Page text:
Abuse of dominance
Abuse of a dominant position occurs when a dominant firm in a market, or a dominant group of firms, engages in conduct that is intended to eliminate or discipline a competitor or to deter future entry by new competitors, with the result that competition is prevented or lessened substantially. These provisions, contained in sections 78 and 79 of the Competition Act, establish the bounds of legitimate competitive behaviour and provide for corrective action when firms engage in anti‑competitive activities that damage or eliminate competitors and that maintain, entrench or enhance their market power.
Where appropriate, the Commissioner will open discussions to try to obtain voluntary compliance with the law; sometimes this is all the action needed to correct the situation. A more formal solution would involve the registration of a consent agreement with the Competition Tribunal when all parties agree on a solution that will restore competition to the marketplace.
The Competition Tribunal is like a court, chaired by a judge and independent of any government department.
If voluntary compliance cannot be achieved, the Commissioner may file an application for an order before the Competition Tribunal to remedy the situation.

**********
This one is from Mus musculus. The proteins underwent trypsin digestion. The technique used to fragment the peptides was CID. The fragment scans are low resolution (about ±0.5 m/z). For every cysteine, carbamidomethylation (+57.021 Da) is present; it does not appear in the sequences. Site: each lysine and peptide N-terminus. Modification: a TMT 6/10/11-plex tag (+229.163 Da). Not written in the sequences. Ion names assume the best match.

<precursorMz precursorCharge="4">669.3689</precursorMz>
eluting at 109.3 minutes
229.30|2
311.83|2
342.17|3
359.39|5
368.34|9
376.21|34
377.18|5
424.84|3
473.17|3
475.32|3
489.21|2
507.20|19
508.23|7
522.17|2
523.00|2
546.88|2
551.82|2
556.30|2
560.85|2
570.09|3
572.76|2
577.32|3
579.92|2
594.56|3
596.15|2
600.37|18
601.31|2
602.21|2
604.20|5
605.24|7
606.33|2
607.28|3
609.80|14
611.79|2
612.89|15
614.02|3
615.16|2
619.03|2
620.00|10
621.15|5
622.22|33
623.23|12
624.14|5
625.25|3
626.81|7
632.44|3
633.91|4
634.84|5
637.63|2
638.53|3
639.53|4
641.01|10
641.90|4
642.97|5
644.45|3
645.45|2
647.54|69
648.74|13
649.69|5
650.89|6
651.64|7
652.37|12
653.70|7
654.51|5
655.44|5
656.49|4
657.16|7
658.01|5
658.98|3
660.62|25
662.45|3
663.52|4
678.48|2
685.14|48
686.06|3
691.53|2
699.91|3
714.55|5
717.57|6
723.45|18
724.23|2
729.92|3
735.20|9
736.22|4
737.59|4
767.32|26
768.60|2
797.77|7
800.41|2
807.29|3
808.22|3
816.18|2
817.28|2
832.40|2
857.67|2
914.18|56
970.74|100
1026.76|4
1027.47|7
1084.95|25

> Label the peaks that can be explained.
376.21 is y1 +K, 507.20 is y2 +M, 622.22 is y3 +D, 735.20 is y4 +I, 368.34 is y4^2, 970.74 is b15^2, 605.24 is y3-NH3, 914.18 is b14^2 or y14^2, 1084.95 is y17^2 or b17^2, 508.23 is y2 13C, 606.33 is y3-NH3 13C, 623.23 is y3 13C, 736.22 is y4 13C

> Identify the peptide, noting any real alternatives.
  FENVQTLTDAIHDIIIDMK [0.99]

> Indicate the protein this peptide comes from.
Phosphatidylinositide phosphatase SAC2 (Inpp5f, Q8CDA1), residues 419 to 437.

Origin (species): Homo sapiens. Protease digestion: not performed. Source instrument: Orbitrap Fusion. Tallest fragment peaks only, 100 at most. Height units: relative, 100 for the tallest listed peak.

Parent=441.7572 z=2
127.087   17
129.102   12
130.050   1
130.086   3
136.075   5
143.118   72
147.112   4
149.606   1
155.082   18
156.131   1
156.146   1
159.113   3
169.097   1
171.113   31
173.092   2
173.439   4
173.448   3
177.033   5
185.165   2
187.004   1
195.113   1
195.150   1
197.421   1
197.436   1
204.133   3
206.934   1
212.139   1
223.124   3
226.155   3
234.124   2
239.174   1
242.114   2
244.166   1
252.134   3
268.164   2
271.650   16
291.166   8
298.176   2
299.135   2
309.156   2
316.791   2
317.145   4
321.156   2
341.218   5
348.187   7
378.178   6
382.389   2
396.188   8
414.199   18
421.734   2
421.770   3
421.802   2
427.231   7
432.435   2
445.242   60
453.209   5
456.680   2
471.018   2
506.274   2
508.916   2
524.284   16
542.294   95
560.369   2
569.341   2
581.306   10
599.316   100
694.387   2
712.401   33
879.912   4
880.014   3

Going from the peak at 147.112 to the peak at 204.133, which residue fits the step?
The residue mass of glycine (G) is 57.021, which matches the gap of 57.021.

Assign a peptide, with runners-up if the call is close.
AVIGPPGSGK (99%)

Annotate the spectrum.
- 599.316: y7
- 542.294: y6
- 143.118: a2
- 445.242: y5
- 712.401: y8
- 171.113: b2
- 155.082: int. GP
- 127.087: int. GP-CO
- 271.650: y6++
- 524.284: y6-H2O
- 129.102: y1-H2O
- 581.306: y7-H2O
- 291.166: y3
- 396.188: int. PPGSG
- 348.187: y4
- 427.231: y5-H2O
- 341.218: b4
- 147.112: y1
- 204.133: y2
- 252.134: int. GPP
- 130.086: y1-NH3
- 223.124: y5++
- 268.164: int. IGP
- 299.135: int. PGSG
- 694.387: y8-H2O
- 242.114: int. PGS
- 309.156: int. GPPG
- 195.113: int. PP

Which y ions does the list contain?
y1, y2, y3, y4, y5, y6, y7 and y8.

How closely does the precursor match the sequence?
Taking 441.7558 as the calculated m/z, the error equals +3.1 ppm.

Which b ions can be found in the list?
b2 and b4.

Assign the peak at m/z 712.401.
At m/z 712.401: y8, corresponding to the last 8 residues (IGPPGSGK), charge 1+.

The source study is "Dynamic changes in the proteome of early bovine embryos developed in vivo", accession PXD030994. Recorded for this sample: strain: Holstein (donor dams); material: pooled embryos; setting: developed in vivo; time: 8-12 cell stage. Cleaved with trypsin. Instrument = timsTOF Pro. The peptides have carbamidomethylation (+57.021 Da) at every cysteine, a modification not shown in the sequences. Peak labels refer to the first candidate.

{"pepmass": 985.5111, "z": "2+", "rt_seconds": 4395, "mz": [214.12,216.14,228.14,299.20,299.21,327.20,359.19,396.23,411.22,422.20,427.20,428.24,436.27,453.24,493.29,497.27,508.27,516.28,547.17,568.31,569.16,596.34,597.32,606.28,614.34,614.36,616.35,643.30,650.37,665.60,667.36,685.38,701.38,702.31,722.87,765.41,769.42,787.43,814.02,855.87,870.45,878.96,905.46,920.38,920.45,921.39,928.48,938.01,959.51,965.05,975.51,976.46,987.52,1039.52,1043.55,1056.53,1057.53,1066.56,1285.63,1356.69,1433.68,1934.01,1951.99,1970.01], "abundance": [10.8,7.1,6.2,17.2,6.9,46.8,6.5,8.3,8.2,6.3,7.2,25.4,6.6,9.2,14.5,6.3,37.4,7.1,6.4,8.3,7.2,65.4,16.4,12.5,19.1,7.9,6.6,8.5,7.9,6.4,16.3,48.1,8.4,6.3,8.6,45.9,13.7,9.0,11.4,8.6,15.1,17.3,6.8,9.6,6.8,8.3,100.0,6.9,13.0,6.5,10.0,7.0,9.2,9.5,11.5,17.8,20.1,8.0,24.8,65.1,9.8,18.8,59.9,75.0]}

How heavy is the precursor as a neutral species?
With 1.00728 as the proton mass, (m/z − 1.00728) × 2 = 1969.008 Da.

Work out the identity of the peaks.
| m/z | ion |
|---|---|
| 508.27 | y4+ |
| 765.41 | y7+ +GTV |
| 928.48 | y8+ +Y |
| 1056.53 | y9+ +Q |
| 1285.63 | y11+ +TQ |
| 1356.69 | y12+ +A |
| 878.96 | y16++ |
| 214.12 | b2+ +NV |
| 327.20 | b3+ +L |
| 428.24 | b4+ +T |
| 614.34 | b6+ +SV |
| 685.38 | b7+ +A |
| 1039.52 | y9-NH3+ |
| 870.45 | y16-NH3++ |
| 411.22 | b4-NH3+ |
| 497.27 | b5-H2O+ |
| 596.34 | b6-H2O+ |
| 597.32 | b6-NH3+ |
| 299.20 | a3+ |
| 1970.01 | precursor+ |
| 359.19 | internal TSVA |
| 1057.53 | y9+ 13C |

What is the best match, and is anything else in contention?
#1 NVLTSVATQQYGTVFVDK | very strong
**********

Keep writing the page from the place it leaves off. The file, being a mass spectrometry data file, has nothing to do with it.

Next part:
Subsection 79(1) sets out three essential elements that must be found to exist for the Competition Tribunal to grant an order. The Tribunal must find that:
- one or more persons substantially or completely control, throughout Canada or any area thereof, a class or species of business;
- that person or these persons have engaged or are engaging in a practice of anti‑competitive acts; and
- the practice has had, is having or is likely to have the effect of preventing or lessening competition substantially in a market.
The Tribunal has a number of remedies at its disposal to overcome the effects of anti‑competitive acts and restore competition. The most common remedy is an order that requires the anti‑competitive conduct to stop. The Tribunal may also impose an administrative monetary penalty on the company that was found to have abused its dominant position. This penalty can be for any amount up to $10,000,000 for the first order and $15,000,000 for any subsequent order made by the Tribunal against the same company.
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